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Project Gutenberg (Public Radio Commentary)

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(For radio stations: Bill's public radio work can be licensed via PRX).

Last night I wandered my home in search of a novel by Henry James. I keep thousands of books in my home because often late at night I'll get the urge to read a particular book or author. But my shelves held no books by James. Long ago I'd declared them dull and tossed them out. But now, at midnight, I needed to try again. How to satisfy this urge? {modem sound} I turned to the internet and browsed Project Gutenberg.

This on-line archive of thousands of books had, for free, all of the Henry James my heart desired. I learned just yesterday that Project Gutenberg began in my home town. Michael Hart began it at the University of Illinois in 1971.

One day Hart found his computer account credited with one hundred million dollars worth of computer time. Now, most of us would just report this error, but Hart thought differently. He wanted to repay that gift. An idea struck him later that day as he shopped for groceries.

As they bagged his groceries they tossed in a copy of the Declaration of Independence; it was part of the growing mania for American's bicentennial. Hart realized that if he typed this into his computer and sent it to everyone, copies of it would exists everywhere and forever. Hart reasoned that he'd have repaid his one hundred million credit when there existed one hundred million computers all storing his typed in Declaration of Independence.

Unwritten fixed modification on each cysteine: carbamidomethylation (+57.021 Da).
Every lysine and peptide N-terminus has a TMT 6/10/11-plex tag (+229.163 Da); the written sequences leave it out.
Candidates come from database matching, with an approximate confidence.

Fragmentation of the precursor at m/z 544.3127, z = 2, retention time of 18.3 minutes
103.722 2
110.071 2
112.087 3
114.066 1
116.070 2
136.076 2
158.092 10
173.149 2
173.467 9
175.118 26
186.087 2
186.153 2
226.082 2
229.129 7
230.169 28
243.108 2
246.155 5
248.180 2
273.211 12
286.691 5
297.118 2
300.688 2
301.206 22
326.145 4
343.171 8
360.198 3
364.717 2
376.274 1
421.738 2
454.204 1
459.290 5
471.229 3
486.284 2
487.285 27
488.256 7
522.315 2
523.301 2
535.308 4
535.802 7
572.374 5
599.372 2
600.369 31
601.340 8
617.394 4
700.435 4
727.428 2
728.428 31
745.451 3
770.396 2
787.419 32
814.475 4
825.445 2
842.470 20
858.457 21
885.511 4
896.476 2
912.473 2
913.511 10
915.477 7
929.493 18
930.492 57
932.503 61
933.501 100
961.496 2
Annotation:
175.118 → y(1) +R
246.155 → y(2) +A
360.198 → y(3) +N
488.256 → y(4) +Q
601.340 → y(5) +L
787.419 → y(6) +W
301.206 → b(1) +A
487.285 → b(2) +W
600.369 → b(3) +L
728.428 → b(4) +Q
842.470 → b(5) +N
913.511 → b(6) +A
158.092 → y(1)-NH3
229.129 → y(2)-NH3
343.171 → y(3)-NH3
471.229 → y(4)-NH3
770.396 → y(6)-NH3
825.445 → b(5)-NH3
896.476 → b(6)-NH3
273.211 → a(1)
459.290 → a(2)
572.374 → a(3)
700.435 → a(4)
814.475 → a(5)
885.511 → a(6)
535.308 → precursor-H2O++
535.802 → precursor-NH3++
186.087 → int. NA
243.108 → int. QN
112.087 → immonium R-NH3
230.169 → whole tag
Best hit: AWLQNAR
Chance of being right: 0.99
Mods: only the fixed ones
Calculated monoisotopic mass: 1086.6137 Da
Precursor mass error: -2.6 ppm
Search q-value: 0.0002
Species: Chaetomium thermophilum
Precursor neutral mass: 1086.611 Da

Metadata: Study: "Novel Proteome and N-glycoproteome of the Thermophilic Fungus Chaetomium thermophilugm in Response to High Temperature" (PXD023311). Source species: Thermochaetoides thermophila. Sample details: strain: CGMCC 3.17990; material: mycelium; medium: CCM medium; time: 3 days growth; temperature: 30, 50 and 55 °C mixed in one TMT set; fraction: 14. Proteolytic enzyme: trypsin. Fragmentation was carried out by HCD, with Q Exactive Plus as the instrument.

So, he set down and began typing "In the course of human events ...." after finishing the last word he sent it to everyone with e-mail - now in 1971 this was only a couple of hundred, but still this first piece of junk mail upset everyone. To avoid this in the future, Hart just posted it, that is put it on a computer where others could retrieve it when they liked. What Hart realized was that the major impact of computers wasn't in calculating, but in distributing. This started Hart on his quest to build an electronic library. He typed in the Bill of Rights, the U.S. Constitution, Shakespeare's plays - setting for himself a goal of ten thousand books on-line by 2001.

None of this work was funded; Hart did it all himself until 1988 when the internet reached a quarter million users and his Project Gutenberg attracted others. Today about one thousand volunteers type, scan, and proofread about 150 new books a month.

There are now some three thousand books on-line; a bit short of his goal of ten thousand, but note that some 100 million people can now access his books. And perhaps a trillion copies now sit on computers all around the world. This is Michael Hart's gift to the world.

So from me, at least, thank you Mr. Hart for the gift of Henry James at midnight.

Copyright 2000 William S. Hammack Enterprises